Use this URL to cite or link to this record in EThOS: http://ethos.bl.uk/OrderDetails.do?uin=uk.bl.ethos.713978
Title: Challenging the orthodox view of human rights
Author: Hussey, Stephen Henry
Awarding Body: University of Oxford
Current Institution: University of Oxford
Date of Award: 2015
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Abstract:
The concept of human rights holds a distinctive significance in political practice, yet philosophers remain divided over the nature of these rights. The Orthodox View defines human rights as moral rights possessed by all individuals simply in virtue of their humanity. Proponents of this view claim that the contemporary idea of human rights is a continuation of the natural rights project of the eighteenth century and shares many of its basic philosophical assumptions. This thesis argues that the Orthodox View is no longer an appropriate characterisation of the concept of human rights we find in current domestic and international practice. It also rejects recent alternatives offered by supporters of the Political View, who define human rights by particular functions they serve, specifically their role(s) in acting as benchmarks for the legitimacy of states or triggers of international concern. I propose instead a new 'Political Justification View' of human rights, which states that human rights are demands which challenge unjustifiable political-institutional orders, which are the concern of all people, and which protect the equal standing of individuals in political decisions that affect the collective or individual good. This view better captures the diversity of practices that employ the term 'human rights', whilst also explaining its innovative power as a moral language that enables individuals to challenge the official institutional order under whose authority they live. Finally, I argue that within this broader view of human rights there are two distinct moral concepts which pertain to different parts of human rights practice: Domestic Human Rights and International Legitimacy Rights. Separating these two concepts is helpful in resolving long-standing debates about whether human rights are properly thought of as minimalist moral concerns of legitimacy or broader social goals to be achieved through political institutions.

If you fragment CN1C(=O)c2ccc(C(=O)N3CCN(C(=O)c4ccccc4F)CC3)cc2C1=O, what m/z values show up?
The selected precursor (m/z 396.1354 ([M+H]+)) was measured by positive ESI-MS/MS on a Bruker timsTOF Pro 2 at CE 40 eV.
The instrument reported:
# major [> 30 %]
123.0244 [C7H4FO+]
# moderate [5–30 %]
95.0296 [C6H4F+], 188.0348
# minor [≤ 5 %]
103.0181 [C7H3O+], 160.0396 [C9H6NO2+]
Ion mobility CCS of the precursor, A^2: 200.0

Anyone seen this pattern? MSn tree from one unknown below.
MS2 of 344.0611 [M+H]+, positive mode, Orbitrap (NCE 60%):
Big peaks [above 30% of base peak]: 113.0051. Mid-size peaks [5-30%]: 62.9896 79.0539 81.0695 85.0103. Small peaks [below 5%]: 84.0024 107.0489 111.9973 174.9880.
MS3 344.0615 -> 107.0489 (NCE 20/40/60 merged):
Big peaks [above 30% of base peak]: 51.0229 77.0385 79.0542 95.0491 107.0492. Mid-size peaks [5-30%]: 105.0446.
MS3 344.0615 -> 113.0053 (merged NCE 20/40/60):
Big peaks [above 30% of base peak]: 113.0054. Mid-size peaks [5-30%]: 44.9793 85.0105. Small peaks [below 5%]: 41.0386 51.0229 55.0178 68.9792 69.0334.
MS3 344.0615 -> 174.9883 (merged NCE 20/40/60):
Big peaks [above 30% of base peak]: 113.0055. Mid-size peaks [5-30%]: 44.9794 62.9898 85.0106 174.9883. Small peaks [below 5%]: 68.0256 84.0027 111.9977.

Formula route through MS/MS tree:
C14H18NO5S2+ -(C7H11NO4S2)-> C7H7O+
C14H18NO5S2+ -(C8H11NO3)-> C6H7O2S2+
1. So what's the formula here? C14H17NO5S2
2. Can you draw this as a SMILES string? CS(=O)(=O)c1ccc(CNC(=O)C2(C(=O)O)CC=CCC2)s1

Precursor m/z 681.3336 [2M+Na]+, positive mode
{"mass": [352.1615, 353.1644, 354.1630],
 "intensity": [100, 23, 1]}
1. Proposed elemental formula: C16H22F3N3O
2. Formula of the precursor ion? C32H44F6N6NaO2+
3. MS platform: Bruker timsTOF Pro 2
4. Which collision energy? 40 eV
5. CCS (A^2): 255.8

Supervisor: Stears, Marc ; Tomalty, Jesse Sponsor: Arts and Humanities Research Council ; Department of Politics and International Relations
Qualification Name: Thesis (Ph.D.) Qualification Level: Doctoral
EThOS ID: uk.bl.ethos.713978  DOI: Not available
Keywords: Human rights--Philosophy ; Human rights--Political aspects ; Decision making--Political aspects ; Political science--Philosophy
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